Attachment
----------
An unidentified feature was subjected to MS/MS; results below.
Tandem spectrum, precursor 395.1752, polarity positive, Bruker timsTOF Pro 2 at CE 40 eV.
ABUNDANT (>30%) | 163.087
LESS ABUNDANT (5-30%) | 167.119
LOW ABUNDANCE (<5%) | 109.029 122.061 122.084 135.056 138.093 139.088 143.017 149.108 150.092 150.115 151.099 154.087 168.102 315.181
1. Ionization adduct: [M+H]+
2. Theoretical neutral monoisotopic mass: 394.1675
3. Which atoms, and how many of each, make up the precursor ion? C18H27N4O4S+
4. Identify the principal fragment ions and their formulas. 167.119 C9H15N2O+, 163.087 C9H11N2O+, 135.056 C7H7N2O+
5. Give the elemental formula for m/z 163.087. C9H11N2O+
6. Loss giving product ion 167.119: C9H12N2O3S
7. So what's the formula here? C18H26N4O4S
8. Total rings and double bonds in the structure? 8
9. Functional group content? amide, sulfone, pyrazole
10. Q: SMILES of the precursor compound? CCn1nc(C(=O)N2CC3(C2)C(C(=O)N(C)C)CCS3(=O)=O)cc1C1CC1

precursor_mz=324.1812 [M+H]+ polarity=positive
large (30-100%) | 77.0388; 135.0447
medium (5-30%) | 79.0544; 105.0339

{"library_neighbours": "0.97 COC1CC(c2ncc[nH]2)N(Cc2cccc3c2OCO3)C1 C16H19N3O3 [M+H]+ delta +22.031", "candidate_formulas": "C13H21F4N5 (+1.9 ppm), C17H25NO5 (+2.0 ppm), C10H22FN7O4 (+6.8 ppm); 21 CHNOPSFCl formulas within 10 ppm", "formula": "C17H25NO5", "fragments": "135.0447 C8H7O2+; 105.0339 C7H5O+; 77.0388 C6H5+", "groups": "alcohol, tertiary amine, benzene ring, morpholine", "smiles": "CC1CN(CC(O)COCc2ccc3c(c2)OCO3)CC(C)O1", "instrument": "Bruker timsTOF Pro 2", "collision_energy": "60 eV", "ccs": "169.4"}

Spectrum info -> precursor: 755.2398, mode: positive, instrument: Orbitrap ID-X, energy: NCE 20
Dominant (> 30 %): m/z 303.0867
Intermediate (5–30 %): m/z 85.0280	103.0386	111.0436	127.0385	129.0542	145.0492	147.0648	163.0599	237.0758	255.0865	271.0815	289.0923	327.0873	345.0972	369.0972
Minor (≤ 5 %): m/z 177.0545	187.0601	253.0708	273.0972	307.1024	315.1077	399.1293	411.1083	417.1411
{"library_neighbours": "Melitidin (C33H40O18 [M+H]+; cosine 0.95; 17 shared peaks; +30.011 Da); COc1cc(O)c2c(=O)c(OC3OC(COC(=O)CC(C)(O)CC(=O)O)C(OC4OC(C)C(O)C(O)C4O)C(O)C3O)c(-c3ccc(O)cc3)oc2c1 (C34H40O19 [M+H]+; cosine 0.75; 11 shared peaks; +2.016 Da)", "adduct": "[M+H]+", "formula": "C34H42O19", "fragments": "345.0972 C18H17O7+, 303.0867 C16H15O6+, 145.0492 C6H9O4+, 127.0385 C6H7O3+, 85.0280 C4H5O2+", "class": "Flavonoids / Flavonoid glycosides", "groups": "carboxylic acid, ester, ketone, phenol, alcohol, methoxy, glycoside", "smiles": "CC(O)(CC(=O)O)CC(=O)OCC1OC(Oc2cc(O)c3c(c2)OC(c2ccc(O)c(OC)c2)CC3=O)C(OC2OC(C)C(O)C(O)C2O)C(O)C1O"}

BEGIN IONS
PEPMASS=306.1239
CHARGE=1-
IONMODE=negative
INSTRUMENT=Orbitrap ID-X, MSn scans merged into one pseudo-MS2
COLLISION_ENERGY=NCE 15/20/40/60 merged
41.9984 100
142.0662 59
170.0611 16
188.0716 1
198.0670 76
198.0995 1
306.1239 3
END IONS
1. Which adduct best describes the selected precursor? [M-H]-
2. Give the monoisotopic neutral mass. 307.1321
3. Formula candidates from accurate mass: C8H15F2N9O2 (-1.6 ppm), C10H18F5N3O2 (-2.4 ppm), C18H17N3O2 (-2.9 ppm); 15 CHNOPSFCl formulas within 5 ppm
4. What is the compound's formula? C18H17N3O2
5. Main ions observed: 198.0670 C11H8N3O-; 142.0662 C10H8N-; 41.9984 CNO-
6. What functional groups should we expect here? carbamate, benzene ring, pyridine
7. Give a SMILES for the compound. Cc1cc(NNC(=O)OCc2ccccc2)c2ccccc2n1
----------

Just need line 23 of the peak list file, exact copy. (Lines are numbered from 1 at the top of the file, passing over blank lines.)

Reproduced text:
Minor (≤ 5 %): m/z 177.0545	187.0601	253.0708	273.0972	307.1024	315.1077	399.1293	411.1083	417.1411